The shiny new year that is 2016 has been with us for what? 44 days now and already, I’m having a bit of a weird one. Today I was awarded Colombian residency. By the end of the year we’ll probably be at peace. A year of change it’s going to be then, for my adopted country and its adopted daughter.
“What are you doing in Colombia?” That’s the question they use to interrogate all immigrants seeking a permanent position. They ask it so fast you’re supposed to trip up and admit to God knows what. I told them I was writing another book. They wanted to know about the first one. I wasn’t sure I wanted them to know about the first one, in which I poured out every passion, frustration, hope, faith, fear, belief and lesson I’d learned from years of living in a country that was not then my own.
They made me a Colombian though, so the least I could do was give them a copy, which is why I’m sitting up now, in the early hours of what will no doubt be another glorious Bogotá morning, reading a book I haven’t dared to open in the two years since it’s been published. I wonder what the immigration office will make of it, this book called Colombia a comedy of errors?
The book was, in terms of commercial success, beyond anything my co-author Sergio and I could have imagined. It was picked up by the biggest media outlets in Colombia, the biggest booksellers and the biggest celebrities, snapped smiling and laughing with their noses buried in the cover. It was a bestseller when it was released and a bestseller again this Christmas, at the airport, where I guess my fellow foreigners panic-bought it as a present before they boarded the plane.
I wish my own relationship with the book was that successful. I have been blogging for years now, forgetting my words reach an audience beyond my subconscious, feeling surprised when strangers know stuff they shouldn’t, so you’d think I’d be used to it by now. I’m not. Sergio and I co-wrote that book but there is far too much of me in there. The times I’ve looked at homeless people on my street or disabled people selling biscuits, the times I’ve thought about people wrongfully in prison and politicians stealing our money, the times I’ve known there was something we can do and we don’t because we’re afraid or exhausted or resigned or selfish or whatever and I’ve felt so furious and frustrated by it all I’ve written it all down and, guess what, it ended up in that book.
I only ever really worried about accuracy. I’m a journalist and a foreigner, I could barely spell Colombia when I came so I assumed I’d get it all wrong (although now, thanks to this video, I appreciate that the harder a challenge, the better you perform) but in two years, no-one’s ever mentioned an inaccuracy. Lots of friends, hurt I think, have said things like: “Of course it’s all true. Why did you have to write it though?” One Bogotá businessman, one of the nicest people I know, told me: “Vicki, I read your book. It was hard, very hard. I was going to buy it for all my foreign clients but I don’t think I can now.” While I stood there, feeling like a child, he continued: “I bought 20 copies and sent them to the best-placed business contacts I have here. I figured if anyone needed to think about these things, it was us.”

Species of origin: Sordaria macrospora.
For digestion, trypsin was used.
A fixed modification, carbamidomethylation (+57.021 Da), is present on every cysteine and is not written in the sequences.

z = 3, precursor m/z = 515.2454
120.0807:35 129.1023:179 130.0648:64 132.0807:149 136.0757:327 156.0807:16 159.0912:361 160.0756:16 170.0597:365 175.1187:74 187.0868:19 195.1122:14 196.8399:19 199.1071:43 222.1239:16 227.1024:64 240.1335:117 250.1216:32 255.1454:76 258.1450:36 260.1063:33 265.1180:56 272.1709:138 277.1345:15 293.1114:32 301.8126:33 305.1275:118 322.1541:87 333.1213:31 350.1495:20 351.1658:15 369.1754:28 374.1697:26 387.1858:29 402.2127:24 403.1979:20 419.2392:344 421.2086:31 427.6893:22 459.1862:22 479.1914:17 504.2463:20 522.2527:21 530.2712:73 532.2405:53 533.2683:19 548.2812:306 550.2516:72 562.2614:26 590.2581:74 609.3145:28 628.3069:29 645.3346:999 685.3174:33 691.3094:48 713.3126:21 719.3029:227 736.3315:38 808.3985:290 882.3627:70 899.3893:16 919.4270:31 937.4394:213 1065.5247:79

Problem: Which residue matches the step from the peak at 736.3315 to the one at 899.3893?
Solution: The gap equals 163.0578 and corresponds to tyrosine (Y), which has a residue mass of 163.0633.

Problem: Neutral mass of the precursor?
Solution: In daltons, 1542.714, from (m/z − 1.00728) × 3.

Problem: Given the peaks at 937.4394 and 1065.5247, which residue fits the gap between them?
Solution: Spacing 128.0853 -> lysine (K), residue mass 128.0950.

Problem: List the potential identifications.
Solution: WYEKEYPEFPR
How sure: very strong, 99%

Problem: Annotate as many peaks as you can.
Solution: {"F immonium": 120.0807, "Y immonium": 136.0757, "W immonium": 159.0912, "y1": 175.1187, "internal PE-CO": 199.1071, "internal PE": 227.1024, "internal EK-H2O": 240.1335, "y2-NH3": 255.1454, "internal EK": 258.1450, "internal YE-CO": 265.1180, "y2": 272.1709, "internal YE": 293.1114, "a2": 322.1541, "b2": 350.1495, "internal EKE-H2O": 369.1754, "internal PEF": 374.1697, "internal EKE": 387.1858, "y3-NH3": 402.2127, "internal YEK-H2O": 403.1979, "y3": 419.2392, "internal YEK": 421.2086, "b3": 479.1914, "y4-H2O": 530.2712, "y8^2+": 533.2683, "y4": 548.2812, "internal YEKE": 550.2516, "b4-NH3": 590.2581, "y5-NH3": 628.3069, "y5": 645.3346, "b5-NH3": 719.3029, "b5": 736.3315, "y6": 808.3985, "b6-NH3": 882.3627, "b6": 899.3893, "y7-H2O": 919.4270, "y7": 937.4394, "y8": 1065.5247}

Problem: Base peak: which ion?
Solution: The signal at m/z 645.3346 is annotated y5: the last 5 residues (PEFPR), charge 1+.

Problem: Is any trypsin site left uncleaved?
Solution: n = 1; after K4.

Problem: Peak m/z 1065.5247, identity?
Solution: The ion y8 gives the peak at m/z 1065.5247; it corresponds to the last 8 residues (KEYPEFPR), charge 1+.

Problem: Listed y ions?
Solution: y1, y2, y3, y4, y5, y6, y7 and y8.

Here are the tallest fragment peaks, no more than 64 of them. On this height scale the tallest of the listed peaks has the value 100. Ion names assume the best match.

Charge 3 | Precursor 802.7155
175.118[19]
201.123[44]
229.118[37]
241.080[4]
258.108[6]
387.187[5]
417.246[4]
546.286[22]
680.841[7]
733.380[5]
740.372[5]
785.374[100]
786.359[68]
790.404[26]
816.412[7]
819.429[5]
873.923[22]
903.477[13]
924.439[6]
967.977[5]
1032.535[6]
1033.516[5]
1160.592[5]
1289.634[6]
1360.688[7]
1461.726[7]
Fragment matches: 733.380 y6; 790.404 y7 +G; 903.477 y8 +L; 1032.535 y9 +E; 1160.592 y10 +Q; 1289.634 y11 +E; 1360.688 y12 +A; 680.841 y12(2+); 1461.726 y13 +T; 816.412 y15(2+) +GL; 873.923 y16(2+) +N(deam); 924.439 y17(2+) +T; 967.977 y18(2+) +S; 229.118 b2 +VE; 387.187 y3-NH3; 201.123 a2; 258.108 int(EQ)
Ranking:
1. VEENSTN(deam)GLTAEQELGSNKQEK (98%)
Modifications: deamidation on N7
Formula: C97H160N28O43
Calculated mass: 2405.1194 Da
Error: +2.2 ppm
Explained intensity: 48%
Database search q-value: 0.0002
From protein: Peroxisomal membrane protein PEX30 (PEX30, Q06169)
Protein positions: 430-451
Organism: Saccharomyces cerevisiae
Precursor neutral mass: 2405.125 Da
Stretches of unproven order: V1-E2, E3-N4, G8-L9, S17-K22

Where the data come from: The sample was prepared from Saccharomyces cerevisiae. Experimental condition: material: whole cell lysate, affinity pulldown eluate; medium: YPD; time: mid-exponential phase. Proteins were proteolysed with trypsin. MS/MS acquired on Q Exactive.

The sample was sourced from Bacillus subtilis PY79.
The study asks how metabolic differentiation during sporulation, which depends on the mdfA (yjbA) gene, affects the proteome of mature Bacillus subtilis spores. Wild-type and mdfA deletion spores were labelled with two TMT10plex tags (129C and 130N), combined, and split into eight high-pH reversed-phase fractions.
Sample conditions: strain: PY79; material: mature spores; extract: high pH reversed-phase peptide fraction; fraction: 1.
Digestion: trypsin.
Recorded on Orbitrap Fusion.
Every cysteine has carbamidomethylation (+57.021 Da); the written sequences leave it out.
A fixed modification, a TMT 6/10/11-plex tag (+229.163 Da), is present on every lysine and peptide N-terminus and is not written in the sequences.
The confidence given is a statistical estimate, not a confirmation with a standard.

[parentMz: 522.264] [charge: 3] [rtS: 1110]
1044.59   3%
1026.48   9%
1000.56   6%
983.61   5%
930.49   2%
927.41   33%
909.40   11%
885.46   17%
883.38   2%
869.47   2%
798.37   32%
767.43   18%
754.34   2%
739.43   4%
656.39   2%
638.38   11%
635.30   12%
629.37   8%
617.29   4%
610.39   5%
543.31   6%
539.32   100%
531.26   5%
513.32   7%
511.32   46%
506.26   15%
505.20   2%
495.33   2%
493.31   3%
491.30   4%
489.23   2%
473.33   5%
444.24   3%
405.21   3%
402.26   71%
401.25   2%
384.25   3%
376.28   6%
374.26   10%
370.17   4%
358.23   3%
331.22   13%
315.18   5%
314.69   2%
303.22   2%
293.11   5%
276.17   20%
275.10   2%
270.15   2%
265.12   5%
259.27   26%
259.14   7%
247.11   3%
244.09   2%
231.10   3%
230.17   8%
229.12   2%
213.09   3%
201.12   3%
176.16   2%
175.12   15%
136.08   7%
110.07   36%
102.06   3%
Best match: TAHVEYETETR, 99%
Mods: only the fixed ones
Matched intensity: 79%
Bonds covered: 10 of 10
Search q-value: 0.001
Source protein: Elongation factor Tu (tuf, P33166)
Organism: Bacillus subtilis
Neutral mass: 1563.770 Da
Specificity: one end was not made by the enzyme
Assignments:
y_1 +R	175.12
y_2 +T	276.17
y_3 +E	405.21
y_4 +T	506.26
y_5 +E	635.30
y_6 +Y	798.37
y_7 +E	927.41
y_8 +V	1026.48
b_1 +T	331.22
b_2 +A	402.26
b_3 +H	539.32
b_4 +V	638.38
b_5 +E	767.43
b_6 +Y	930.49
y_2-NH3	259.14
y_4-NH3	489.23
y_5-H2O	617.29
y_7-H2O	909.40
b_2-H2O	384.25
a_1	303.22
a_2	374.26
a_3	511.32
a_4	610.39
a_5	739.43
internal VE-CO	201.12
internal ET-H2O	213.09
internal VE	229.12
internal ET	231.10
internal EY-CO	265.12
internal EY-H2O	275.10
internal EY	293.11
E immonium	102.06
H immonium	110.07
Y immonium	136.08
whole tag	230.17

You can understand now why I’ve been so afraid to open it. But today, with my new Colombian-ness in hand, I read the book again and I can’t believe it. What happened to that girl? The girl who knew the difference between right and wrong, politeness and passive-aggression, earning and entitlement? Who believed that if you believe it hard enough the world really will get better? When did she turn into the girl who crosses the street to avoid a homeless person, who is unashamed to scrum rather than queue for TransMilenio and who, once inside, swings around in fury having been hit on the head with a stick only to discover it’s being grasped by an old, blind man who’s just been left there, to hang?
What happened to the girl who wrote a book that, when the draft of the section on disabled Colombians was proofread by a wheelchair user he burst into tears because he was so happy, he said, that someone had finally articulated how he felt. That’s the girl they should have turned into a Colombian. The fair one, the fearless one, the ferocious one. Not the cynic who replaced her, the one who does mental maths at the supermarket checkout because she doesn’t trust the machine.
Stuff it. It’s a new year. We’re going to end it at peace with one another, whatever the cynics say. If Colombia can change its spots after 50 years of conflict, I reckon I can make myself believe again. Nice guys finish last, they say. I’m starting to wonder if that’s such a bad thing.
Like this? You’ll love Colombia a comedy of errors.